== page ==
I generated a hunt yara rule for a sample of WannaCry like so:

python yabin.py -yh 3e6de9e2baacf930949647c399818e7a2caea2626df6a468407854aaa515eed9 > wanna.rule

rule hunt_558b6c241056576a208b45008d750424 {
    // File: 3e6de9e2baacf930949647c399818e7a2caea2626df6a468407854aaa515eed9
    strings:
        $a_1 = { 558b6c241056576a208b45008d750424 }
    condition:
        all of them
}

Running these against a database of malware samples shows a match for a sample of Contopee. Contopee is a family of malware associated with a very interesting group of attackers called Lazarus that are likely based out of North Korea.

However I didn't find this - that credit goes to Neel Mehta of Google and further findings by Symantec. The same group of attackers were also linked to attacks against the global SWIFT banking network by other code re-use.

Another example

I ran Yara rules for possible code overlaps from Lazarus against VirusTotal - there were a very large number of potentially related samples. The very first sample to match was 1db61ae18c85d6aca77a4a3800af07b4.

It's a worm has been spreading since 2009 via SMB brute-forcing. This worm might be written by Lazarus. Or it might just share code from a common base, library or coincidence. Further analysis would be required to confirm which is the case.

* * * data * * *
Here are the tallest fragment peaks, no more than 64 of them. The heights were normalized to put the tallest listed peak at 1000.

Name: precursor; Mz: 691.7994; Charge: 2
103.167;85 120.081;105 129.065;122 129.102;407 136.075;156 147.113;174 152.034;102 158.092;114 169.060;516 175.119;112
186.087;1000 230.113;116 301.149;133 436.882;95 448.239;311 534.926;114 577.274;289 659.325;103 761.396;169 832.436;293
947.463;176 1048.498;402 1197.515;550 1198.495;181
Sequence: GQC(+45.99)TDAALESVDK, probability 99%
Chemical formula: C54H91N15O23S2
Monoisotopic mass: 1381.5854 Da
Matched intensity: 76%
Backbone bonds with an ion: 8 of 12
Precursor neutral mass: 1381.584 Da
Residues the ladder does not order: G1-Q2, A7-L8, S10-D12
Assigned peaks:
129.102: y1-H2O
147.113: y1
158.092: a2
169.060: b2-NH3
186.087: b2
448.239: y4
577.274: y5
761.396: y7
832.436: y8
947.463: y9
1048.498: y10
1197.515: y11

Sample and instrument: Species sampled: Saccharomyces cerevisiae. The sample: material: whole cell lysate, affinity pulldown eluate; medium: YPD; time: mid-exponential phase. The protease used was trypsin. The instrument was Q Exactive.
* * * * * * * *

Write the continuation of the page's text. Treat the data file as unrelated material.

Hunting for related samples in practice

Even with a large whitelist, it's likely some of the re-used functions you're searching for are non malicious libraries. I'd recommend running the Yara hunt rule against a small data-set, then prune any false positives, before running across a large malware corpus.

When used with VirusTotal Intelligence this means running the rules for a brief period, then pruning ones that false positive before either leaving them running or running a retro-hunt.

If you're interested in identifying code re-use, you may also like Binarly (now owned by Crowdstrike) / VXClass / Intezer / MalTindex / IceWater.

Clustering Malware

Yabin does an "ok" job of clustering malware based on code re-use. I generated Yara rules with Yabin for 300 samples from the attackers known as APT1.

Below you can see the results of running the Yara rules against the set, when displayed in Maltego:

Tight Yara rules - python yabin.py -y

This shows samples with significant overlaps. For example the group at the top left are all from the malware family "Starsypound". Many files (not shown) dont match any other files.

Hunt Yara rules : python yabin.py -yh

This shows samples with any overlapping code. The malware samples are significantly more interconnected, and clusters contain a number of different malware families.

You can view this data in the ./examples/ folder.

Limitations

Yabin is designed to work on unpacked executables.

If you run it against packed samples, it won't be able to signature the sample, but it may signature the packer.

The function prologs built in (stored in regex.txt) are designed to cover VC++, Borland and MingW compilers.

Yabin isn't designed to work on .NET executables, Java software, Word documents etc.

It might be possible to do this by extending the patterns it looks for. There are some examples in regex.txt that can be uncommented to attempt this.